Quotations About / On:
There is no hope even that woman, with her right to vote, will ever purify politics.
(Emma Goldman (1869-1940), U.S. anarchist. "The Tragedy of Women's Emancipation," Anarchism and Other Essays (1910).)
What makes us heroic?Confronting simultaneously our supreme suffering and our supreme hope.
(Friedrich Nietzsche (1844-1900), German philosopher, classical scholar, critic of culture. Friedrich Nietzsche, Sämtliche Werke: Kritische Studienausgabe, vol. 3, p. 519, eds. Giorgio Colli and Mazzino Montinari, Berlin, de Gruyter (1980). The Gay Science, first edition, "Third Book," aphorism 268 (1882).)
Blues are the songs of despair, but gospel songs are the songs of hope.
(Mahalia Jackson (1911-1972), U.S. gospel singer, and Evan Mcloud Wylie. Movin' On Up, ch. 6, written with Evan McLoud Wylie (1966).)
In most of mankind gratitude is merely a secret hope of further favors.
(François, Duc De La Rochefoucauld (1613-1680), French writer, moralist. Sentences et Maximes Morales, no. 298 (1678).)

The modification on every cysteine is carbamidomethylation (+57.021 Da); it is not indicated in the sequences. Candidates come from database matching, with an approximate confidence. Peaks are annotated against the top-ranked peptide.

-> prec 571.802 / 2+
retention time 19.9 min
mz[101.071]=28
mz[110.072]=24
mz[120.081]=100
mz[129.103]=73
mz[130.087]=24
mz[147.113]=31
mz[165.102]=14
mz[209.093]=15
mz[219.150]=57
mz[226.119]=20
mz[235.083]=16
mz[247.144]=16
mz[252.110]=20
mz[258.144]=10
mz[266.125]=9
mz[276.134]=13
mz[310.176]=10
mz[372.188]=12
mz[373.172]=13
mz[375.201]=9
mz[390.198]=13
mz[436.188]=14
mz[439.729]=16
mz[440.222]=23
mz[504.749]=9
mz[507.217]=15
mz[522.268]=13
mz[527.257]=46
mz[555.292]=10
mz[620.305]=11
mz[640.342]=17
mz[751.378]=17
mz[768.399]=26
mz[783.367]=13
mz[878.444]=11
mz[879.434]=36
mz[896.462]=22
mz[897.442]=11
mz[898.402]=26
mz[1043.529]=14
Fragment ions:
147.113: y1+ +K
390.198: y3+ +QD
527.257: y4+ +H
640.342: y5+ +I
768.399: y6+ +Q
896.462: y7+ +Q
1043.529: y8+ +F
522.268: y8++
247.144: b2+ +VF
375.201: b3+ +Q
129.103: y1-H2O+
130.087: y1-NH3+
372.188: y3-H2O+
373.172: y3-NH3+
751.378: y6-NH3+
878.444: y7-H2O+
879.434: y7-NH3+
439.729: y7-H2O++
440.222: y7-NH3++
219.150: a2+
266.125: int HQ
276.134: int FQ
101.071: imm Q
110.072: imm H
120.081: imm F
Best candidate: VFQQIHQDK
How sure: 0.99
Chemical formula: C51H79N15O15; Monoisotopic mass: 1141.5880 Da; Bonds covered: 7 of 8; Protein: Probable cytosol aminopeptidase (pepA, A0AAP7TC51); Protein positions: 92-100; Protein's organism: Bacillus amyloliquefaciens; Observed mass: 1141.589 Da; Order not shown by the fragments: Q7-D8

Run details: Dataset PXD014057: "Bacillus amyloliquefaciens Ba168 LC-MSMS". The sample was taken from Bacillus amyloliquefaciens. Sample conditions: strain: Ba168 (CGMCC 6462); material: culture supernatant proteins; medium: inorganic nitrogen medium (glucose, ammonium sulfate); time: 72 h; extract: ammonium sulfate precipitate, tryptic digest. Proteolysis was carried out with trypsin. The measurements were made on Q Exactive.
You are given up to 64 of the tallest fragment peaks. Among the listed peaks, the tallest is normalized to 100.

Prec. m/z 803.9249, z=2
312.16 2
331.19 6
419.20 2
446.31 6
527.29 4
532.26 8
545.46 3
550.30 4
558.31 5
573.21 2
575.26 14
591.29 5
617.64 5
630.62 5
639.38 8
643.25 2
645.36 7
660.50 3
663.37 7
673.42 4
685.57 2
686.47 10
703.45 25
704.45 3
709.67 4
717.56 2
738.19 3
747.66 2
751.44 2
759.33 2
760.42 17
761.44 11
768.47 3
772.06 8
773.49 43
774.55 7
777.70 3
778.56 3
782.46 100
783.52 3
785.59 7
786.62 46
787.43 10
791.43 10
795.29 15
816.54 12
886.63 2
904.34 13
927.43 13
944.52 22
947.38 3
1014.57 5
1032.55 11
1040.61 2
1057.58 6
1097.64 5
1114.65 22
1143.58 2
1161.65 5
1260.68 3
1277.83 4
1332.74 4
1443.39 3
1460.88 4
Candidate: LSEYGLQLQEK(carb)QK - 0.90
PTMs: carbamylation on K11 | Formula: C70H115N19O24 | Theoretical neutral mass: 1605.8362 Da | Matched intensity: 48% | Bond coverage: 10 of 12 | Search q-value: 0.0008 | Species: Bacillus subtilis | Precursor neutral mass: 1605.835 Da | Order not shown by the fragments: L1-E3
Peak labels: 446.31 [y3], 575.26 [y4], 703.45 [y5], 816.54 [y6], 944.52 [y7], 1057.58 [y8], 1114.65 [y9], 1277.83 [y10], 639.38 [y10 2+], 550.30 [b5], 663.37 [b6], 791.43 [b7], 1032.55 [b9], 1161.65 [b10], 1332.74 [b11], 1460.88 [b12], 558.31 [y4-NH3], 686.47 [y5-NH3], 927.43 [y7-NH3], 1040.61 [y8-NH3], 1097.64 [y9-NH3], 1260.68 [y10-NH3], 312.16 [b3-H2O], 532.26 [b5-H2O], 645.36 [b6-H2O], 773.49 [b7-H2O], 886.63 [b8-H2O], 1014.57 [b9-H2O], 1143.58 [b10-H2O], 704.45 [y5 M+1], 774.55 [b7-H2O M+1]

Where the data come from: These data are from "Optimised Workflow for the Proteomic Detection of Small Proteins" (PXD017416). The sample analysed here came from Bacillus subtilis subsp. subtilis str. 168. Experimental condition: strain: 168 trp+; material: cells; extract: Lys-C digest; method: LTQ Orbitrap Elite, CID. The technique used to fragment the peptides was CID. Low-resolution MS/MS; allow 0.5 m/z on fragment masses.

So much for Mrs. Hollis' nine months of pain and 20 years of hope.
(Alvah Bessie, Ranald MacDougall, and Lester Cole. Raoul Walsh. Nameless GI, Objective Burma, cutting dog tags off a dead GI (1945).)
We should not moor a ship with one anchor, or our life with one hope.
(Epictetus (c. 50-120), Greek Stoic philosopher. Dissertations, fragment 30.)
But what we call our despair is often only the painful eagerness of unfed hope.
(George Eliot [Mary Ann (or Marian) Evans] (1819-1880), British novelist, editor. Middlemarch, bk. 5, ch. 51 (1871).
Real name: Mary Ann (or Marian) Evans.)
Until that time comes I'll live a thousand hopes, die a thousand times.
(Edward T. Lowe. Erle C. Kenton. Lawrence Talbot (Lon Chaney), House of Dracula, waiting to see if he's cured, or if he'll turn into the Wolf Man when the moon rises (1945).)
Hope is the cordial that keeps life from stagnating.
(Samuel Richardson (1689-1761), British novelist. Third edition, London (1751). Clarissa, in Clarissa, vol. 3, p. 266, AMS Press (1990).)
When I go out, I hope to leave the worst of myself at home.
(Mason Cooley (b. 1927), U.S. aphorist. City Aphorisms, Tenth Selection, New York (1992).)